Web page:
In South Sudan’s capital, critical aid reaches conflict-displaced families
By Kristin Taylor
Since the outbreak of violence in South Sudan just over three weeks ago, UNICEF and its partners have been at the forefront of relief efforts, including in the capital, Juba, where the recent crisis began.
NEW YORK, United States of America, 8 January 2014 – Children in the world’s youngest country are no strangers to conflict. Three years ago, the people of Southern Sudan voted for independence after decades of civil war between north and south – a war that took a significant toll on both sides. And for many children and their families in South Sudan, internal conflict has also been a source of threat.
The current violence
On 15 December 2013, fighting broke out in Juba between factions of the armed forces of South Sudan. Over the next two days, more than 300 people were sent to hospital with injuries. The country’s limited medical facilities struggled to treat the influx of patients, and many people were unable to access necessary care at all.
The violence has since spread to six of South Sudan’s 10 states. Civilians – including children and women – have not been spared, and make up the majority of those displaced and in desperate need of humanitarian assistance.
About 201,000 people have been internally displaced, and an estimated 32,000 have fled to neighbouring countries. Of those displaced within the country, some 60,000 have taken refuge on bases of the United Nations peacekeeping mission in South Sudan (UNMISS), where crowded encampments have been established.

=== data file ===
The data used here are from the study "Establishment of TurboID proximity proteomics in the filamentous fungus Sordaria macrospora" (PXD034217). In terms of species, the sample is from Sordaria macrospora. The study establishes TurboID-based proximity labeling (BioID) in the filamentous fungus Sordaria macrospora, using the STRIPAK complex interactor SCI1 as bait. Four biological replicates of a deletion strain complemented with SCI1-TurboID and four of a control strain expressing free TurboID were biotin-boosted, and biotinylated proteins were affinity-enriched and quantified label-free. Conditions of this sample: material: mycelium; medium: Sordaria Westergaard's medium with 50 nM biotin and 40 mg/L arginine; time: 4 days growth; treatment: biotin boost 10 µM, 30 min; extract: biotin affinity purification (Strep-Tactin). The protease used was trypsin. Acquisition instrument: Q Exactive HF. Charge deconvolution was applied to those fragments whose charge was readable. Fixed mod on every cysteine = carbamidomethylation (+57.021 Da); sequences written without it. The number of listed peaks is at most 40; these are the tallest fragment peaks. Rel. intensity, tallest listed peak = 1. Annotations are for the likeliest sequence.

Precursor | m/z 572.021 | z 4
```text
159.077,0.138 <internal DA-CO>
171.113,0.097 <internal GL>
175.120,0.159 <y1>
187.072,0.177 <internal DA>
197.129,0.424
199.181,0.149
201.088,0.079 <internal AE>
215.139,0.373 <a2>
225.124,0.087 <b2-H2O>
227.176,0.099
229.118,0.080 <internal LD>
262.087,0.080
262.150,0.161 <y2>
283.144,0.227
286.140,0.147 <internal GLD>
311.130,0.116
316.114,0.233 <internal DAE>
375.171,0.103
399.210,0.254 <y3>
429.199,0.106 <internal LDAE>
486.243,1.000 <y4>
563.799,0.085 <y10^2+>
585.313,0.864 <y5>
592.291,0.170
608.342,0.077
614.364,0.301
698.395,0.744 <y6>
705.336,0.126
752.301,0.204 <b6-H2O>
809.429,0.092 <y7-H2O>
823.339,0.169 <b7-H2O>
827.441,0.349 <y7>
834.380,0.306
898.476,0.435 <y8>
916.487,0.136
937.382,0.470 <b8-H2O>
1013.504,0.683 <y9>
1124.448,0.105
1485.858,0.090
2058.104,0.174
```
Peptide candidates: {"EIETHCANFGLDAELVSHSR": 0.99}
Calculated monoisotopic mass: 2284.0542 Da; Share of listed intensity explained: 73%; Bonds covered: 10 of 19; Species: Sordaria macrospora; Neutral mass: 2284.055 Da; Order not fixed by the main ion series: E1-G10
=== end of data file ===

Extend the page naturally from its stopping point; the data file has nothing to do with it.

Water, sanitation and hygiene, food, shelter, nutrition and health are priority needs for children, but humanitarian response remains a challenge in areas of the country where insecurity restricts access to population centres.
Water, sanitation and hygiene
It has been possible to reach those who fled to the two peacekeeping compounds in Juba with critical aid. There, UNICEF, the wider UN family and its partners are providing assistance to almost 30,000 people sheltering in the city’s two UNMISS bases.
Ensuring adequate access to sanitation and hygiene is a priority in the camps, where crowded living conditions increase the risk of disease. UNICEF has provided squatting plates and other materials for latrines, and with the assistance of UN Peacekeeping Forces and partners has so far completed some 500 latrines at the two bases, with more under construction.
UNICEF has also worked with partners to mobilize volunteers to maintain the latrines and – equipped with gloves, shovels, wheelbarrows and rubbish bags – they have cleaned areas in the compound where displaced people had no choice but to defecate in the open before the latrines were built. All waste backlog at the camps has been cleared, and rubbish is now removed from collection points in the camp on a daily basis.
Promoting good hygiene among residents is another vital role for the volunteers, who talk to the residents – particularly children – about the importance of using the latrines and keeping the camp clean.